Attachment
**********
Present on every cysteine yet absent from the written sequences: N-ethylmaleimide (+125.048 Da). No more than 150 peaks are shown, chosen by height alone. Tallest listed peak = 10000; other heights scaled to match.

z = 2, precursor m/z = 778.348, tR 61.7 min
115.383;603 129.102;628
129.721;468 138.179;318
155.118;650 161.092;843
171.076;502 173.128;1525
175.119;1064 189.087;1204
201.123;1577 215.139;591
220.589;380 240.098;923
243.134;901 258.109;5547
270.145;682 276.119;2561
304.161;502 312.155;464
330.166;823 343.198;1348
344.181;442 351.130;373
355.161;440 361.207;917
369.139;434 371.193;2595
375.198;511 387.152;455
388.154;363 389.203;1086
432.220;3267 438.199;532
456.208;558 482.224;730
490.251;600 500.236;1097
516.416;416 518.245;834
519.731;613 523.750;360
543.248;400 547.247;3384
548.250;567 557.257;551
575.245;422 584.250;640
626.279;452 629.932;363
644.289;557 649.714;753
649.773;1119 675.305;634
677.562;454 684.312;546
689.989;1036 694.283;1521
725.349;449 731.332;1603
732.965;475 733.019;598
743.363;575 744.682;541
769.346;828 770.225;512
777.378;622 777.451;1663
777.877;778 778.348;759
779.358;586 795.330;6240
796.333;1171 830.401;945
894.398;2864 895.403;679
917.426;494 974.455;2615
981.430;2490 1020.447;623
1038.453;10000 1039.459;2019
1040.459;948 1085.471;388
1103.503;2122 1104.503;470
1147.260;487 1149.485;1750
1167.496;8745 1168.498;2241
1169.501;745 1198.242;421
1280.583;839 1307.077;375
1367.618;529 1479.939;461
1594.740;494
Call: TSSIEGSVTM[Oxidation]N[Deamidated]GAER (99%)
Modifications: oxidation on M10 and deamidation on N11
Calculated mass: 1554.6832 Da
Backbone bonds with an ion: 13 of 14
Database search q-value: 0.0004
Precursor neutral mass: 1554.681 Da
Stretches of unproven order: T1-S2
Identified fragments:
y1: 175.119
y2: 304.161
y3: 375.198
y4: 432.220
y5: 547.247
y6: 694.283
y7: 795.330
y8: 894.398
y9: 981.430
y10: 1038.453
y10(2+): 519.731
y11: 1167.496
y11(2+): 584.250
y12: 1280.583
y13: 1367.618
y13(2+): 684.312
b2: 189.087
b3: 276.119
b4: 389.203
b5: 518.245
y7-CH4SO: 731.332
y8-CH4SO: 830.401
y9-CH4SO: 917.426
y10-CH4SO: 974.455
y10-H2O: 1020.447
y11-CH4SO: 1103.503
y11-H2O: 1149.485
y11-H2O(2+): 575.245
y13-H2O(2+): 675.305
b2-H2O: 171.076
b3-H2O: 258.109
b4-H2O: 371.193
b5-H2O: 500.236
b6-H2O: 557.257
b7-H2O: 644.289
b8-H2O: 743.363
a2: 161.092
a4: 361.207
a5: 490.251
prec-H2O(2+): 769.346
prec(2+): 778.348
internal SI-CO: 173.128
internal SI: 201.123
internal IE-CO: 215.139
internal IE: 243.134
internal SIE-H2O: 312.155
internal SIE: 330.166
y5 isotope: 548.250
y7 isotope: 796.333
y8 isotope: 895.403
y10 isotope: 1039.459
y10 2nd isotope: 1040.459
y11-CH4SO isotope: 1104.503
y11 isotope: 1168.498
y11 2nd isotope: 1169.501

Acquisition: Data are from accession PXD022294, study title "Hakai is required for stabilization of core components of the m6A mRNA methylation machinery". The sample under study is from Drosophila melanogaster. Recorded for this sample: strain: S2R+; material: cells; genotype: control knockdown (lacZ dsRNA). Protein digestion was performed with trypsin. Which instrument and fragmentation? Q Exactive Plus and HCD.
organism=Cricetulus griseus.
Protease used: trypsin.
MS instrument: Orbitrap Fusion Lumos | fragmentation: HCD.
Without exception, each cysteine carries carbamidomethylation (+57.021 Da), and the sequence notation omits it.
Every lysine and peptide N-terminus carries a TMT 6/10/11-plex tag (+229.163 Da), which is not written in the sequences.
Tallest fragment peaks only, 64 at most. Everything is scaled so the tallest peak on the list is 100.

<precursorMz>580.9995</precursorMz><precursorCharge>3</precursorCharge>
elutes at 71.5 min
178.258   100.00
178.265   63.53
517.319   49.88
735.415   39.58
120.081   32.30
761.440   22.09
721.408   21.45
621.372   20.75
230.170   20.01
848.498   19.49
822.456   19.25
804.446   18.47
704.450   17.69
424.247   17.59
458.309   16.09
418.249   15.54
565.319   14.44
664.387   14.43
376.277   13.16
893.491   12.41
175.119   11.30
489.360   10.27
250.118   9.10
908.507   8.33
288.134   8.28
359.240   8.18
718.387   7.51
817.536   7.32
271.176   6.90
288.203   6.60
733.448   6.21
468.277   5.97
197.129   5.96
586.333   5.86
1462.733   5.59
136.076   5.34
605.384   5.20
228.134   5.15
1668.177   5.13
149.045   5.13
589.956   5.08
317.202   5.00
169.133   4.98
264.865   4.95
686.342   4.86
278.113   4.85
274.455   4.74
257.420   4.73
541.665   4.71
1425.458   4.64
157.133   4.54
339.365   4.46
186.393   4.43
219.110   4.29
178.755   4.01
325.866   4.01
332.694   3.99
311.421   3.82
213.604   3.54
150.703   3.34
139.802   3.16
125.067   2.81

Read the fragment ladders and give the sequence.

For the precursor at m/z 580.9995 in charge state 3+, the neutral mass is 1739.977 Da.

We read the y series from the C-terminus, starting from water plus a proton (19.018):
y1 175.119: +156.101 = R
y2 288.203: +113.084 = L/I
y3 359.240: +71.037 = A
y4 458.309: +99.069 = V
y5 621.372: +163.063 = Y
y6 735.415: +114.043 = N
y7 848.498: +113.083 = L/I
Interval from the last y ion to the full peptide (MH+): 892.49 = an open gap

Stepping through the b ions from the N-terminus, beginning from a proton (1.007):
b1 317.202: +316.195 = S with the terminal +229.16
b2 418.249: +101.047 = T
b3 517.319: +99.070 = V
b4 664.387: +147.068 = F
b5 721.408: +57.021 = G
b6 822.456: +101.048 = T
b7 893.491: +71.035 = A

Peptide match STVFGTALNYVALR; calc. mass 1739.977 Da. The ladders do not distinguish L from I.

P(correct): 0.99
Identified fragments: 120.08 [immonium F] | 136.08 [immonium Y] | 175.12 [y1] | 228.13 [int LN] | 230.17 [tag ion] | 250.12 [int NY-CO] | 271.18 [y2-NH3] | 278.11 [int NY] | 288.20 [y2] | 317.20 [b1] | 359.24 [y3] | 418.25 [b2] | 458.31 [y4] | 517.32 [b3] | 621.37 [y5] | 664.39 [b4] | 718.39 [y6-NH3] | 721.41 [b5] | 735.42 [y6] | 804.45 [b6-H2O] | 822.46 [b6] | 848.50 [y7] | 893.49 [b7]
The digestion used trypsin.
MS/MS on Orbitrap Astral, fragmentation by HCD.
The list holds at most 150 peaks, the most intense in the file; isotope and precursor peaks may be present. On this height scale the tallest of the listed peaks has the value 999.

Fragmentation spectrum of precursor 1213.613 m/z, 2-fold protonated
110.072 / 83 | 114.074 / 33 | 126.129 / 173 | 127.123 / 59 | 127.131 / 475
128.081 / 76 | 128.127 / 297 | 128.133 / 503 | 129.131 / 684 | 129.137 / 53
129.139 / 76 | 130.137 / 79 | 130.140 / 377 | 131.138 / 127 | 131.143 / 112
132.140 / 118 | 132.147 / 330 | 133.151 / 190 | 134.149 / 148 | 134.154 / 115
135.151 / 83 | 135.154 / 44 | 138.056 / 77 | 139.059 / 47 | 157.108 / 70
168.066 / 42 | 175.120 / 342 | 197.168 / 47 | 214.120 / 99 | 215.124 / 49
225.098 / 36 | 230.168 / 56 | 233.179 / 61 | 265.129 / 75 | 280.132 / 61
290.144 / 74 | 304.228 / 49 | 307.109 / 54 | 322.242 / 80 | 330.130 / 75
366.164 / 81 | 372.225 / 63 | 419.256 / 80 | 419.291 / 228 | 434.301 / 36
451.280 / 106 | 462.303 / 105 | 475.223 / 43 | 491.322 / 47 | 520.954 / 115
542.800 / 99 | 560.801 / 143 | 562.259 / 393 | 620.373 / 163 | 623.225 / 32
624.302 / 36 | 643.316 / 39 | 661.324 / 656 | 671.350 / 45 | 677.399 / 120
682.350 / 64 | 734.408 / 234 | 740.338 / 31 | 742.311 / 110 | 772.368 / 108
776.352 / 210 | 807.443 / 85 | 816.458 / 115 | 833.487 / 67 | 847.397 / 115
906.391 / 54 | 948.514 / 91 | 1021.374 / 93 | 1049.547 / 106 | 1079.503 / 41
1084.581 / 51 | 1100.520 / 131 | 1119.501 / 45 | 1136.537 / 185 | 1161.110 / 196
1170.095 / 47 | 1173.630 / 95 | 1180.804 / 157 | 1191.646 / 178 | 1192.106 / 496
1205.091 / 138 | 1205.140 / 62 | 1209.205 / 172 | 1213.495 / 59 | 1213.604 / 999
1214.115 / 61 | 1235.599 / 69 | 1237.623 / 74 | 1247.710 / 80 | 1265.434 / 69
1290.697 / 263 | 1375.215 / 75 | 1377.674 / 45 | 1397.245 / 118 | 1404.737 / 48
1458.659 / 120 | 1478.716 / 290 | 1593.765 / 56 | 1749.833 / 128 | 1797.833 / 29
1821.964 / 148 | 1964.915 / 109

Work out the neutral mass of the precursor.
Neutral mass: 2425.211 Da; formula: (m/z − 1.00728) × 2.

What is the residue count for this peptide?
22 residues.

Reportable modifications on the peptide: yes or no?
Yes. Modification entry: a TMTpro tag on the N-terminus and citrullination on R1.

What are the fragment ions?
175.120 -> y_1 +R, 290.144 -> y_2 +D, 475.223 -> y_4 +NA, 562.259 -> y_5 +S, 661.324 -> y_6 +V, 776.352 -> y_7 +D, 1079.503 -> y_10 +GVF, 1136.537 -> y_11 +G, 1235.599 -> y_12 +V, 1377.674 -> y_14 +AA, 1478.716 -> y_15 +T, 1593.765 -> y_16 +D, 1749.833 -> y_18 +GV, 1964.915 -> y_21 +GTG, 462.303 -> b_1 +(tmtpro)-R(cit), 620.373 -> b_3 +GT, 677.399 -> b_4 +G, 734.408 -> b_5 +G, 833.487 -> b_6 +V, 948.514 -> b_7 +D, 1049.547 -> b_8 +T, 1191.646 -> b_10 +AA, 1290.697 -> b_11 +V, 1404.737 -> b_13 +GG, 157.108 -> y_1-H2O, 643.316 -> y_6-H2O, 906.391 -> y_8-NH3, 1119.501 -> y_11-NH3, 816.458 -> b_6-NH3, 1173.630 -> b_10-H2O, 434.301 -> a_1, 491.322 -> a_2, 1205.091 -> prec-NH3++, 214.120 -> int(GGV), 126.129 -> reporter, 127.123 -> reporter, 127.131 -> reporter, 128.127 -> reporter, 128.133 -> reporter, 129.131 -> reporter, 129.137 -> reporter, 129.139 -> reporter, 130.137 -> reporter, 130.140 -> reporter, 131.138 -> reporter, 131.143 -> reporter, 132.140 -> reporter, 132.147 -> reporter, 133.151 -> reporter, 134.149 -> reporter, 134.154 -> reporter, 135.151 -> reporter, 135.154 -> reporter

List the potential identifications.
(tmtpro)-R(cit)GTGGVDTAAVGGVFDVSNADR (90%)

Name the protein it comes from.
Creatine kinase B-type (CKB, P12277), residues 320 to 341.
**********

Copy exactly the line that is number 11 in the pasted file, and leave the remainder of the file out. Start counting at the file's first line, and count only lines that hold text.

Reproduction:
270.145;682 276.119;2561